Site icon The Green Stars Project

The Green Stars Project: now with categories!

Hola, amigos! It has been more than a month since my last post; my longest blogging gap since I started the Daily Footprint posts almost two years ago. I wasn’t ignoring my blog (or yours!) – I decided to add categories to this GSP site so that the posts will be somewhat organized. Since every post had to be edited to add it to a category, I ended up reading through them all (71 of them!) and making minor edits / updates. I also wrote a short intro text for each category.

And since I’ve been taking a trip down memory lane I figured I may as well drag you along too! Here are my five shiny new categories and one fairly early post in each one that I think is worth mentioning.

GSP Site Categories:

Anatomy of a green stars review

This “anatomy of” an ethical review of Nestlé’s Kit Kat Matcha was one of my first blog posts. Around three years ago, the Nestlé matcha-flavored Kit Kat was pretty much the top-selling product on the entire Amazon US site (and a huge hit in Japan) so I posted a Green Stars review on Amazon that considered the social and environmental impact of Nestlé. It was not a very easy task: Nestlé is the largest food company in the world and has some impressive controversies and corporate shenanigans under its belt. It’s also a bit tricky telling people (who just wanted to get their hands on the sweet, trendy, Insta-friendly product) some things they probably didn’t really want to hear. At some stage I need to write a post about being tactful versus preachy 😉

        Nestlé Kit-Kat, matcha flavor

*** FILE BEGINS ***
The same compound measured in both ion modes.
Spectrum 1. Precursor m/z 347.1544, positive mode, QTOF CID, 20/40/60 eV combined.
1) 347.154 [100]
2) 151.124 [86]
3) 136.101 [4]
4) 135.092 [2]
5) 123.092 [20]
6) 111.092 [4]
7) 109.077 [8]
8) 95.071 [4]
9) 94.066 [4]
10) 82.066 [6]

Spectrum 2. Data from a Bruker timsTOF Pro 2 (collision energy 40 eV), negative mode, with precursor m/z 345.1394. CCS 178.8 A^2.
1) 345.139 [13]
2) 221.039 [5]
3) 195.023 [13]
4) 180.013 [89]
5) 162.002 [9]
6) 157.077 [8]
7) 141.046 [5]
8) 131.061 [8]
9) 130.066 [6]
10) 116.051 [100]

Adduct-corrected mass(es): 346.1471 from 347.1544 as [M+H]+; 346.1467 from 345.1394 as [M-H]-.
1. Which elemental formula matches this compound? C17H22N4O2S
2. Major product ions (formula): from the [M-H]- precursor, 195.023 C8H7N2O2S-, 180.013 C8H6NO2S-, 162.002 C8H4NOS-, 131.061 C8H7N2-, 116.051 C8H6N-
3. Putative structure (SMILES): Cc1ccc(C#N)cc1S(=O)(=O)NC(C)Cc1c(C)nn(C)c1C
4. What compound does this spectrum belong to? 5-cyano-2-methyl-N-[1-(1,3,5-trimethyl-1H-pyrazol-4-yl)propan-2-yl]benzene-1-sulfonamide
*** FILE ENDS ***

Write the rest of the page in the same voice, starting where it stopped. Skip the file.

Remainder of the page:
Corporate propaganda

In 2016, I wrote a post based on an interesting and well-researched book called Proteinaholic, which looks at the many problems of a diet that’s high in animal protein and the industry that wants you to just relax and eat more meat. While conducting research for the post I came across a pretty clear case of corporate propaganda in the form of a scientific paper. The paper, purporting to analyze a US nutrition survey, was clearly a vehicle to deliver the message that Americans should eat more protein (even though they already eat too much of it). The author, who ran a consulting firm, received funding from the National Cattlemen’s Beef Association.

Ethical shopping guide

This is the largest category of posts and includes most of the Daily Footprint posts. The goal is not to provide the definitive ethical shopping guide, but rather to discuss the factors that go into deciding on a Green Stars rating (with examples). My first post in this category was on the social and environmental impact of energy bars. One lesson here for me was to always be skeptical of brand image: in this case, the image that Kind Snacks has carefully nurtured. The other lesson I learned was that energy bars are very easy to make, and also a great way of using up those seeds, lurking in your cupboard 😉

How to measure social and environmental impact

This category is also about how to write Green Stars reviews, but usually asking the question: where do you start? These guides to ethical restaurants in Santa Barbara and Davis, California, provide pointers on how to do a little research, both onsite and online, to help you decide on a rating.

Santa Barbara, California

Social and environmental issues

These posts look at broad issues as they relate to ethical consumerism. This post take a look at the impact of organic versus conventional farming, taking the example of a food staple: bread.

That’s about it for me for now. One last thing: don’t forget that there’s a recurring competition to encourage you to write your own Green Stars reviews! 

Exit mobile version